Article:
The story of Gammy, a baby born via surrogacy to a Thai woman and abandoned by his intended parents drew attention to the practice. Experts say the controversy has left many couples in a limbo, reducing their options.
Surrogacy in Thailand has drawn international outcry after an Australian couple allegedly abandoned their surrogate baby after finding out the boy has Down Syndrome, as well as other health complications. But the couple took the child's twin sister back to Australia.
The case started a debate on surrogacy in Australia, where some have called on the government to ban international surrogacy while others say that the case calls for exactly the opposite, stating that the practice should be legal in Australia. The government said that it was investigating the parents - especially since it was reported that the Australian man had various convictions for sexually abusing minors.
Prime Minister Tony Abbott reacted to the controversy by saying that there was no rush to change laws on surrogacy in Australia.
In Thailand, however, the controversy has led the junta to crackdown on the surrogacy industry and to indicate that the new military government would make "commercial surrogacy" - defined as involving payments above reasonable expenses to the surrogate and/or payment to an intermediary to arrange surrogacy - illegal.
"Surrogacy is not prohibited or regulated" in Thailand, says Nandana Indananda, partner at Tilleke & Gibbins, a regional law firm in Southeast Asia, meaning it's neither legal nor illegal. However, the Medical Council of Thailand, issued a notification in 2001 specifying the terms a physician should follow when a surrogacy arrangement is performed, he adds. One of the conditions is that a surrogate mother must be a biological relative of the couple - and she cannot be paid.
Until now, the unregulated status meant that Thai authorities didn't intervene in surrogacy cases involving foreign couples.
Although no specific authority or government agency was established to oversee this issue, the Royal Thai College of Obstetricians and Gynaecologists, a special body under the Medical Council, seems to be the most relevant authority responsible for addressing concerns relating to surrogacy issues, says Indananda. "However, I have never heard of this authority conducting any investigations regarding a surrogacy case which does not conform to medical standards," he added.
The murky status made the legal status of the procedure complicated. According to Thai law, a birth mother is always the mother of the child, and if she is married, her husband the father, irrespective of genetic proof. As such, most young women acting as surrogates are young and single, and must sign a contract outlining their intent to allow the biological parents to adopt the child.
But Indananda raises doubts over the validity of such agreements as many scholars find them lacking legal basis and thus unenforceable. As a result, courts would have a hard time pegging the contracts to a specific law. Despite these hurdles, Rachel Kunde, executive officer of Surrogacy Australia, an organization supporting couples seeking surrogate mothers, says that 99 percent of the cases "end positively."
Until now, Thai authorities seemed to turn a blind eye to surrogacy. As long as birth mothers relinquished their rights, the intended parents - the term used for parents who turn to surrogacy - could take them home with little to no interference.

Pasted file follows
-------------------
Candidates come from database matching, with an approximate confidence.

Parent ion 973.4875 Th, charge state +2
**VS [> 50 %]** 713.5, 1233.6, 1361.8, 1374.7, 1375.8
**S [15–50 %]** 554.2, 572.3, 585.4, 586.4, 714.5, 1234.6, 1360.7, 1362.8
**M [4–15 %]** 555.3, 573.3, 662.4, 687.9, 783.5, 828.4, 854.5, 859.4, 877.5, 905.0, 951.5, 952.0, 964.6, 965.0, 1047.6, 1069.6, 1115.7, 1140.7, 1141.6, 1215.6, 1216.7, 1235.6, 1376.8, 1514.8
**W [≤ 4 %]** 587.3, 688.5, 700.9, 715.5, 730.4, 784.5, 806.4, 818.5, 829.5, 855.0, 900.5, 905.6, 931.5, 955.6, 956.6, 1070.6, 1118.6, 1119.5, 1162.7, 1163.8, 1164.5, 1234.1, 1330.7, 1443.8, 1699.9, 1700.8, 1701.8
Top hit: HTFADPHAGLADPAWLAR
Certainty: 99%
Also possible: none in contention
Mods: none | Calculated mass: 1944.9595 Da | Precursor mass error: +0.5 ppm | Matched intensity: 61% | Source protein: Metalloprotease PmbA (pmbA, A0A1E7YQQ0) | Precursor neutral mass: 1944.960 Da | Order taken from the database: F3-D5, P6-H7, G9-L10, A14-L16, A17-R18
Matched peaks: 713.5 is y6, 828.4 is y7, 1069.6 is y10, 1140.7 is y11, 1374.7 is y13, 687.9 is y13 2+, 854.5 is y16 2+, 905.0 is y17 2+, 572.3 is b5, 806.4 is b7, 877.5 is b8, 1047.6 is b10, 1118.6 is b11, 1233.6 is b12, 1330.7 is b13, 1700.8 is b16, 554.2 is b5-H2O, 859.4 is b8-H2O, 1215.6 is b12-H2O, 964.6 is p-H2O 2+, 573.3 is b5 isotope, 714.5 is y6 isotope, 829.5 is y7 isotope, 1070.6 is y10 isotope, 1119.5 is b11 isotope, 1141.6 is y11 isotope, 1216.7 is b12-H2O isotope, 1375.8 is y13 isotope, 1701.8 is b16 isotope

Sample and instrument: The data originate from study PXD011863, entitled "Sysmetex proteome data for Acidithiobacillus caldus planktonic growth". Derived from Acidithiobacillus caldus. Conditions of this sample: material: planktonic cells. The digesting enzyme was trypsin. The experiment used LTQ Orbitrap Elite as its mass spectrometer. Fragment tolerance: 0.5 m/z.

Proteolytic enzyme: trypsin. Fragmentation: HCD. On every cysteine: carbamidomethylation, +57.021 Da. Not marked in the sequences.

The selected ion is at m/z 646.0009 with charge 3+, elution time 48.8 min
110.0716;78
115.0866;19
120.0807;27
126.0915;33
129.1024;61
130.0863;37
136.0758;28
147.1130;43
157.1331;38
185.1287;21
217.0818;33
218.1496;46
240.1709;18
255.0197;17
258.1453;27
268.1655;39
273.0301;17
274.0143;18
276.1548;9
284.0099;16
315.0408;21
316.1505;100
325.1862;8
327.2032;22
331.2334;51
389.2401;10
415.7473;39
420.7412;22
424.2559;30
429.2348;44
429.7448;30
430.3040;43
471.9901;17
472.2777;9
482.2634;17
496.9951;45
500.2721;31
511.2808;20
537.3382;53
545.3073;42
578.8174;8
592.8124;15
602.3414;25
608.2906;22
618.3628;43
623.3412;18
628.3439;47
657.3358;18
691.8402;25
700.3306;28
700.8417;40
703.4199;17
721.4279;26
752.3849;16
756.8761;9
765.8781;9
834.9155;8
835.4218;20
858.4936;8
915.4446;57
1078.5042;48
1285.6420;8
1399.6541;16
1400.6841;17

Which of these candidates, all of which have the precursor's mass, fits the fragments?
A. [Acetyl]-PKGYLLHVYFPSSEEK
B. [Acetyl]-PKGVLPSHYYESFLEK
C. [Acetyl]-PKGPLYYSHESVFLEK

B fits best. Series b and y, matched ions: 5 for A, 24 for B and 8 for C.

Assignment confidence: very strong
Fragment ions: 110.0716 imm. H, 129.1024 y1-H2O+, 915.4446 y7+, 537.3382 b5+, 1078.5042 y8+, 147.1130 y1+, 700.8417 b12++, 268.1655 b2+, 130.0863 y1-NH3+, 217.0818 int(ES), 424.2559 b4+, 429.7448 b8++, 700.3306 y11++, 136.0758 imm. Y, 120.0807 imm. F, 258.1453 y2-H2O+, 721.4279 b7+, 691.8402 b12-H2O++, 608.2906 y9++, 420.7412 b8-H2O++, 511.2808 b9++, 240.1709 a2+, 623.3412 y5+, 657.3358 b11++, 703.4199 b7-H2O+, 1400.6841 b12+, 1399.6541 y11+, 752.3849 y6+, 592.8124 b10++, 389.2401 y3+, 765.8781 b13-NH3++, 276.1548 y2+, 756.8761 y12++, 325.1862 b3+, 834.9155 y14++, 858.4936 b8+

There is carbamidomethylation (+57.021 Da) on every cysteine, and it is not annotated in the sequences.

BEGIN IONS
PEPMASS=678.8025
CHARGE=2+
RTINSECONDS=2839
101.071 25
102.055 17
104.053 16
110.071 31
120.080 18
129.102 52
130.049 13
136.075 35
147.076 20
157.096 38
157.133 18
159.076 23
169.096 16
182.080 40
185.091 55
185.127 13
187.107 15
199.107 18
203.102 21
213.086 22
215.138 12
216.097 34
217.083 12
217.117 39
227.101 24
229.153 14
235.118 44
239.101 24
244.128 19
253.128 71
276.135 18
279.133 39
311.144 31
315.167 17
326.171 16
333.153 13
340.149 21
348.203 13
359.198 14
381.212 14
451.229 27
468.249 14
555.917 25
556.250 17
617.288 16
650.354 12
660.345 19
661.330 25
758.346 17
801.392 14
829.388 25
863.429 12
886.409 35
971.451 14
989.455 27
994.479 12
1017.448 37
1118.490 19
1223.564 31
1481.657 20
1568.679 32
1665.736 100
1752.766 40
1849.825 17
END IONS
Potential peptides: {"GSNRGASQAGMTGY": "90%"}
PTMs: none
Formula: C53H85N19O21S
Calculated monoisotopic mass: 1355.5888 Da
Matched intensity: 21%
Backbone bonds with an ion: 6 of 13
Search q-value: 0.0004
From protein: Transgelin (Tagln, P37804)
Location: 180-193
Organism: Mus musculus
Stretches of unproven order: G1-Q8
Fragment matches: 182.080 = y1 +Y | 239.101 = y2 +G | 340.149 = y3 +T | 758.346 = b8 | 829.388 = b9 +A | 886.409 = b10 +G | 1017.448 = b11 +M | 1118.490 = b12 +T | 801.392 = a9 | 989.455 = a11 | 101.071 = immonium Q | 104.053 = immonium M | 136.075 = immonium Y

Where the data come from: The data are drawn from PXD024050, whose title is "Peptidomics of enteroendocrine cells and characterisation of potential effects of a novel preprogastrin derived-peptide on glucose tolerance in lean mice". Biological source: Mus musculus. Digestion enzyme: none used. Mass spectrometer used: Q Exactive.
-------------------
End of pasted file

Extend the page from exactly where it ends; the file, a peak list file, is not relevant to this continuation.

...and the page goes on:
However, since the Gammy case, the authorities in Bangkok started a crackdown on fertility clinics. Using the Medical Council's rules as a framework, they started raiding all sites in the country that offer such procedures. The clinic responsible for Gammy's surrogacy was one of the first centers to be shut down. Police are also investigating the agent and doctors involved in the case with a view to laying charges.
As such, agencies and clinics based in Thailand have started taking down their websites or suspending services.
Bill Houghton, founder and director of Sensible Surrogacy, says that his agency is not accepting new clients for Thailand while they wait for clarity on the regulatory situation.
He believes the procedure is soon likely to be banned. The military junta vowed to toughen punishments and close loopholes, which they say are being exploited by foreigners seeking Thai surrogates. A draft bill proposes a tighter ban on commercial surrogacy carrying up to 10 years imprisonment for anyone - doctors, egg donors, prospective parents or surrogates - found in breach of the rules, according to a government spokesperson.
Indananda says that the bill may be presented soon but given that it is covers many aspects of surrogacy - from the legal rights of parents to the technology used - it will take some time for the process to be completed. In the meantime, there is "no solution to the problem of legitimacy of parenthood."
In a limbo
The current situation has also left many foreign intended parents in a limbo. Surrogacy Australia estimates that there are currently between 100 and 200 Australians that are going through procedures in Thailand and their future is uncertain.
Ever since the controversy broke out, there have been reports of Australian couples whose exit from the country with surrogate babies was delayed by the Thai authorities. Given the latest developments, Surrogacy Australia's Kunde says her organization is "very concerned" for the parents and hopes they can bring their babies home without any trouble from Thai authorities. As Thailand - which was a popular surrogacy market - changes its laws, potential intended parents are forced to look elsewhere, leaving homosexual couples, single or unmarried parents with even less choices.